I think there is some comfort in visiting what causes us grief—I don’t think we always have a choice in treating it as a matter to be resolved.

E.R.: You’re incredibly right. And I think that people sometimes look to poetry, and literature as a whole, because they are looking for resolution they haven’t found elsewhere. But some of the greatest literature doesn’t tie everything neatly in a bow for its readers. I saw this sentiment in your “Otherlight” poems, which are speckled throughout the book. The title poem on page 46 stuck with me long after:

—terrible to survive
and surviving is never over.

I keep hearing the sound
of a tree struck by lightning. The assignment

was to fall in love, love came to me
differently, directly,

did me no good, changed me
for the worse.

The world aches to say Weren’t you rescued?

At the end of writing Otherlight, did you experience a form of rescue? What did you discover about yourself that you didn’t know before?

J.M.: I really like this question because I think that it gets to the heart of the book and what the book is ultimately about—that of course being unresolved grief and the way we are expected to navigate grief. One trope that I consciously tried to resist while writing Otherlight was the idea of resolving grief—or that concept of rescue. I think as readers we crave conclusiveness especially when we are reading a book about trauma. But reality and grief don’t work that way. Even years later, when we think we are over it or healed from it, it comes back. Maybe part of healing is getting used to that or getting used to living with loss? That idea is much less romantic than catharsis but it’s more in line with what is real. That’s one of the reasons I love that you pointed out the line “The world aches to say Weren’t you rescued?” The world–or even the people we love– wants us to rescue ourselves–or get over it–but that’s not how grief works.

Otherlight is relentless in its sadness and utter devastation. And that’s done purposefully, meant to reflect what processing grief is actually like: claustrophobic, apocalyptic—you feel like you’re drowning and even though you’d do anything never to feel like that again, there’s a resistance to giving up grief, resistance to rescue.

Throughout the book we see the speaker resist traditional healing. What comes to mind is the hostility and evasiveness from the speaker in the Psychotherapy/ Psychopharmacology poems. The line that comes to mind is from Psychopharmacology: Levels: “Healing means forgetting, means/ what happened never happened./ Do I want that? No—do I really want that?” I would love to be able to say that writing Otherlight was a liberating process but, for me, I don’t think that would be true. If I learned anything through the process of writing Otherlight it would be vulnerability and how it’s okay to bring that to a poem.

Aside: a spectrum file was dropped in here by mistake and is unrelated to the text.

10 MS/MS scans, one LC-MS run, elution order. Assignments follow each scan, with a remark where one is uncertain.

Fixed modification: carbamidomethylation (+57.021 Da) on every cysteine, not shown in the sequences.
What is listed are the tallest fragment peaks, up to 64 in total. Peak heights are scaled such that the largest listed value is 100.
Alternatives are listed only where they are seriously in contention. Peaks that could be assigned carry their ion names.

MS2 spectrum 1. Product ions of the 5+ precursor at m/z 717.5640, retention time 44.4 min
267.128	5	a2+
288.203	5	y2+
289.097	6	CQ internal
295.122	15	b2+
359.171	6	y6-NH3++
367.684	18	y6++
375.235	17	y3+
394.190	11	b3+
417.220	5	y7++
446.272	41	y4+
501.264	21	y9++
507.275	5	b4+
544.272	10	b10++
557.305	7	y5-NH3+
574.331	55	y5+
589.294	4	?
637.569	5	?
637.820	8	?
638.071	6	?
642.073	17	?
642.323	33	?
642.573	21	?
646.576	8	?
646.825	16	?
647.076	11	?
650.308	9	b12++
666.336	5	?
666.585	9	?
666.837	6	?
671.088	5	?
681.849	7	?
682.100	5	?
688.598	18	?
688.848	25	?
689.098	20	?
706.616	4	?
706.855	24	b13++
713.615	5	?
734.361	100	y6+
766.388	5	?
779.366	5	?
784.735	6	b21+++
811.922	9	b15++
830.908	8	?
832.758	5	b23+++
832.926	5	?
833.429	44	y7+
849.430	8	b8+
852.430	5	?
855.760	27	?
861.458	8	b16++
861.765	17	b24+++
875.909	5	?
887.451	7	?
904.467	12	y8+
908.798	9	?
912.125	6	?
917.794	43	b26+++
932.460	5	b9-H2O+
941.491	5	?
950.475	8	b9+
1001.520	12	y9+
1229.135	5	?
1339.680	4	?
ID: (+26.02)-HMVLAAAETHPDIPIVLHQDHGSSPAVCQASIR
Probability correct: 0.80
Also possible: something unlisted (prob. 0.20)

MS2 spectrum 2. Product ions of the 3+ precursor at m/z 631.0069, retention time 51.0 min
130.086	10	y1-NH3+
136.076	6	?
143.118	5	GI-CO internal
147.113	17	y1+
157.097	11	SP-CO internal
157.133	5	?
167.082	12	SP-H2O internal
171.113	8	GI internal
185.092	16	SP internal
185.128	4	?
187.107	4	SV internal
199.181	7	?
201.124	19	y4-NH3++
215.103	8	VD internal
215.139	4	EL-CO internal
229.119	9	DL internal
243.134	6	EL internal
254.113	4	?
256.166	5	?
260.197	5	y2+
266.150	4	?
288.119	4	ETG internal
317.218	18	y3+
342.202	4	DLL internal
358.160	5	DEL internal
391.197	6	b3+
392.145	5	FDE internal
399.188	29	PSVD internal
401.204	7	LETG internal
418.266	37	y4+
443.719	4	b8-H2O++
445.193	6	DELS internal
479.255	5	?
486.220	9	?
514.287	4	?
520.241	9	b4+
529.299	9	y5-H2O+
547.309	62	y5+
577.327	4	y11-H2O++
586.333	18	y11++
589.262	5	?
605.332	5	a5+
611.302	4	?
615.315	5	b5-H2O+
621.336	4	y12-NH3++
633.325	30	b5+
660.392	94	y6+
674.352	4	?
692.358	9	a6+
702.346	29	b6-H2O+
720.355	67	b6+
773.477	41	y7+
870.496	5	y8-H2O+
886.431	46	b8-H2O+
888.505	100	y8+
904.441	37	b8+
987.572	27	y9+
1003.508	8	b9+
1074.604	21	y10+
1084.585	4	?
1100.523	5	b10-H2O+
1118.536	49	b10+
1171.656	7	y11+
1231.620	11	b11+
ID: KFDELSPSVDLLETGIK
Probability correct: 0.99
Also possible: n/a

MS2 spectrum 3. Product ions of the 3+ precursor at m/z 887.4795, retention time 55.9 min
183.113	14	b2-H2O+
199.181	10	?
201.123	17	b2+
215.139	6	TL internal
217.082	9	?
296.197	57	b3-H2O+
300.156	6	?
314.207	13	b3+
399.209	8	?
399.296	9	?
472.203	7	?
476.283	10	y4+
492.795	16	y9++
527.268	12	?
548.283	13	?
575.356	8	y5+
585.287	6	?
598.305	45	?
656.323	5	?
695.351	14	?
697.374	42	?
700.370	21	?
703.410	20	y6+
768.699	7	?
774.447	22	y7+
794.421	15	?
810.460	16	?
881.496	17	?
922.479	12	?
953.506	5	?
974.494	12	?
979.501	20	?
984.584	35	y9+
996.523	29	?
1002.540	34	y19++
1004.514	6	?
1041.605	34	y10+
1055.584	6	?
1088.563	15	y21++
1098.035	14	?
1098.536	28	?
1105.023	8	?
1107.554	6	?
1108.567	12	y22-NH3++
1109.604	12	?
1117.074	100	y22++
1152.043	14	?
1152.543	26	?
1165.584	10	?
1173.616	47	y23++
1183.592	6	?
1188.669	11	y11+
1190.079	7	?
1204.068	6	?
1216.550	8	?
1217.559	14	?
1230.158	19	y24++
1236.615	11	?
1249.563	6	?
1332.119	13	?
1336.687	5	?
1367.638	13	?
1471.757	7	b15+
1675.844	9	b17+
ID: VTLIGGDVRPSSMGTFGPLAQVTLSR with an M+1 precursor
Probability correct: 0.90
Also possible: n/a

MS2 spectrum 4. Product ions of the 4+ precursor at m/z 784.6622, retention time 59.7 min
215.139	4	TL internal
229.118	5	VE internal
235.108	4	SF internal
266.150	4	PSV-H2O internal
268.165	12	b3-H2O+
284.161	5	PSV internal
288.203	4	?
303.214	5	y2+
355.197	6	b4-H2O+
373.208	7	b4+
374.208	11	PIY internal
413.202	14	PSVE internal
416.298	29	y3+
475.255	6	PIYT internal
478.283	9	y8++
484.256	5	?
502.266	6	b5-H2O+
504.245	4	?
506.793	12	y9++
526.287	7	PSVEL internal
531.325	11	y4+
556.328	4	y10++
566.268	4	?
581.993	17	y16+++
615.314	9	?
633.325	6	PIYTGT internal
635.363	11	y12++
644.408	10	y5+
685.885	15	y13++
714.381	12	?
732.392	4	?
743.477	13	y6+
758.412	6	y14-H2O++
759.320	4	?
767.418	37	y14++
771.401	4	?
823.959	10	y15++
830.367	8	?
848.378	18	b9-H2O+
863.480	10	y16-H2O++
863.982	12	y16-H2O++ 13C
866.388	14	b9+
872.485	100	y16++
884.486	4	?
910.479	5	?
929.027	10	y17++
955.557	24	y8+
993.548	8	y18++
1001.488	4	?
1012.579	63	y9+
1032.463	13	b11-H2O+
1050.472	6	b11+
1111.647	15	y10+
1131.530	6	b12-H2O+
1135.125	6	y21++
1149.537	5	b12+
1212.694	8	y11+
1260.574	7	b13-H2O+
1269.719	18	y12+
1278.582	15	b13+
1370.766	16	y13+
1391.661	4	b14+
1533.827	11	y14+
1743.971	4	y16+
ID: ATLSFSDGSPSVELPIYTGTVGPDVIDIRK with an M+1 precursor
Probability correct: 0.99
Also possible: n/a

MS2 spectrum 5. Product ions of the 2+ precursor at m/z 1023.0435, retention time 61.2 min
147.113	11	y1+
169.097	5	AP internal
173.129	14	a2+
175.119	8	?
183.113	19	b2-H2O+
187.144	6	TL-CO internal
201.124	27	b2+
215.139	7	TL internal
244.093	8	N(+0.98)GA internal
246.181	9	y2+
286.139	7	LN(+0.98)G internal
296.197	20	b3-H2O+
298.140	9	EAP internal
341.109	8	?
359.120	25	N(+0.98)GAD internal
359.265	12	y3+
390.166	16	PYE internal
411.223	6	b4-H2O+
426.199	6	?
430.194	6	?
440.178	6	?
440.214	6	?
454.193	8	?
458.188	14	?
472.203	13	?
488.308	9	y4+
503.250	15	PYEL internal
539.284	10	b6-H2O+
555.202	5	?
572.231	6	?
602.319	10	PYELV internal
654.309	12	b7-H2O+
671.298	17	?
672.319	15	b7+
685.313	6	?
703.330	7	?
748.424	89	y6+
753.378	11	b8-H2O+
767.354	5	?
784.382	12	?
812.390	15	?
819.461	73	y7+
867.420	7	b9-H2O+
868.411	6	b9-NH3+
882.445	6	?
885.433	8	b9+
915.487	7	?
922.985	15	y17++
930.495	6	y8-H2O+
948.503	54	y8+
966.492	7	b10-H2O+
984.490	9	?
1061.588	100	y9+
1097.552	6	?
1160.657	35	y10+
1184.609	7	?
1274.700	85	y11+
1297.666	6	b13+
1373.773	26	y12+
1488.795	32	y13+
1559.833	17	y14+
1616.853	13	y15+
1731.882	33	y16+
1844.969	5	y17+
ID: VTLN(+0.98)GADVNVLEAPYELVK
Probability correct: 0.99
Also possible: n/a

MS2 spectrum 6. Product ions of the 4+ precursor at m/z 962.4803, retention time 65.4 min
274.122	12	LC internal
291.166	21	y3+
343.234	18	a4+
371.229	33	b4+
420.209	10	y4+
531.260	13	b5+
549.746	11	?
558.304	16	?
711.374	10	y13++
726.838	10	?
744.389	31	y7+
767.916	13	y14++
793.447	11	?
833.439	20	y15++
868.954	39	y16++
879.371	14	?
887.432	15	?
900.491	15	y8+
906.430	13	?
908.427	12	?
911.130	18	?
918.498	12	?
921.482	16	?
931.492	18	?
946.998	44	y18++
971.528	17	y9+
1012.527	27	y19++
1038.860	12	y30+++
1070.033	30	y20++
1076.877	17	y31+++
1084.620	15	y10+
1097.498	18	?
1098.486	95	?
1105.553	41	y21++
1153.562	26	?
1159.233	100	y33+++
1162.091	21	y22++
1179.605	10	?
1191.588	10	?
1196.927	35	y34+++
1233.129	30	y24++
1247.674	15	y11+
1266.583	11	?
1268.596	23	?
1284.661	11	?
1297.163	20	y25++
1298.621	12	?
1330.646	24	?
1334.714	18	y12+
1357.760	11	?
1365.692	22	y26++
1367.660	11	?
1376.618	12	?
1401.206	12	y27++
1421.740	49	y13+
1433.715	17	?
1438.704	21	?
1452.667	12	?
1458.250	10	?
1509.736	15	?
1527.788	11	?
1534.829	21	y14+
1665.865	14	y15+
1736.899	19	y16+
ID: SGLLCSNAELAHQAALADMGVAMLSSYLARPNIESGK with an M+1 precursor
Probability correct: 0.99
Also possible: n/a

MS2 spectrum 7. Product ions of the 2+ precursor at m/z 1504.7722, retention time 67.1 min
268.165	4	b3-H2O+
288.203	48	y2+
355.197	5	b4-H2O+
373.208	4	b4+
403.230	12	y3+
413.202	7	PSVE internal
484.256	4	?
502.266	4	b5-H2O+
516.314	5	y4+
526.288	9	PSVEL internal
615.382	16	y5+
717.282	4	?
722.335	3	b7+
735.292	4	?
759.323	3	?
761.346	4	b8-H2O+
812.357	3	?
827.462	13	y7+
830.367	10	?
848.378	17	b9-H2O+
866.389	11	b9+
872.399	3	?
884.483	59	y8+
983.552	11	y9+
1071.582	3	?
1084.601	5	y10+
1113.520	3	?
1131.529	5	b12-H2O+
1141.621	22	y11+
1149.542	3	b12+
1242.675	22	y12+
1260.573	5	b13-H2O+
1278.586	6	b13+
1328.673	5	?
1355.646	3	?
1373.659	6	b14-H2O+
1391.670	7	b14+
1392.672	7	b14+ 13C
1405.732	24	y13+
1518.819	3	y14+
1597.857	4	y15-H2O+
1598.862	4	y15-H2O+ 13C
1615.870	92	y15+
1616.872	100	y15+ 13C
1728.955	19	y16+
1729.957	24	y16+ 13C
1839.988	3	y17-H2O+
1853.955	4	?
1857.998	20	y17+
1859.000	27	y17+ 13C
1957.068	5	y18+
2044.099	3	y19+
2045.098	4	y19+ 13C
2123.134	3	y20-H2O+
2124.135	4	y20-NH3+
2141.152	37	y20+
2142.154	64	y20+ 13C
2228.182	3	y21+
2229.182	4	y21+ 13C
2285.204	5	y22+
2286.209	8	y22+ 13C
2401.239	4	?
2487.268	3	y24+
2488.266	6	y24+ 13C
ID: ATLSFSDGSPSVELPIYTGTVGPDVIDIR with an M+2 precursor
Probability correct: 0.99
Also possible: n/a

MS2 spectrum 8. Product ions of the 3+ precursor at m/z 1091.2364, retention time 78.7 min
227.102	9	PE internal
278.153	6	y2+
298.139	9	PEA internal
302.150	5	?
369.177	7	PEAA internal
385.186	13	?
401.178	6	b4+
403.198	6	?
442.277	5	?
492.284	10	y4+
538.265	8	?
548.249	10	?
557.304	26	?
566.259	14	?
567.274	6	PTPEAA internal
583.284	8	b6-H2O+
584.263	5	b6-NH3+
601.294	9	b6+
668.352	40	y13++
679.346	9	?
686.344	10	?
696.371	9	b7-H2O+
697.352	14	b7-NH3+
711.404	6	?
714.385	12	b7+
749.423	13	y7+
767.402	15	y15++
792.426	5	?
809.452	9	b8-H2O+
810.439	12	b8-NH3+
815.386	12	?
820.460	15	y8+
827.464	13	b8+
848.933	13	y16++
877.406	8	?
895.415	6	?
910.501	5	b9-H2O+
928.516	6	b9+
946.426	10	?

E.R.: Often, when I am writing about a certain aspect of my family or revealing an episode of my life, I have to pause and consider how much is too much. Sometimes there needs to be a balance between truth and fiction. Did you ever feel at any point in Otherlight that you had to pull back a bit? Were there points where there was no hesitation at all?

J.M.: In the first draft of this book, I definitely wrote about the more difficult parts of the book in a way that was more opaque in a way that skirted vulnerability. For the subjects and topics that I am interested in writing about—grief, guilt, violence, anger—it is really important to be committed to showing those on the page.  But I’m lucky in the sense that my mentors taught me not to pull my punches. I think it was Richard Greenfield–who wrote a beautiful blurb for this book– that really emphasized the importance of “just saying it.” There is something so vulnerable about “just saying it” but it is also commitment to the story you need to tell.

Vulnerability is difficult—especially when you then start thinking about who will read what you’ve written. There are definitely parts of Otherlight that make me uncomfortable. In particular “I Tell My Dead Ex-Boyfriends Mother I Wish It Had Been Me.” I don’t think I even sent that one out to journals for publication because I was like this is just too much.  But I’m glad it’s in the book and I’m really proud of the story that it tells, the narrative arch if you will.

E.R.: For me, when I’m writing a poem, there is obviously an emotional aspect to the composition, but there is also a physical one. My body needs to be moving in some way, and I need healthy distractions throughout. What does writing a poem look like for you? What things in your environment or physical space need to click for you to bring your work to life?

J.M.: I have to write when I can now. I’m a lawyer and it is definitely a job that can be all consuming. I have to be kind of crafty with time and how I work in poems. If I have a 5-10 min break between meetings or assignments I’ll try and draft something, even if it’s just a line. I take a lot of voice memos now while I’m driving and try and draft from those later. I’m getting better about protecting at least 20-30 minutes a day for my own writing though.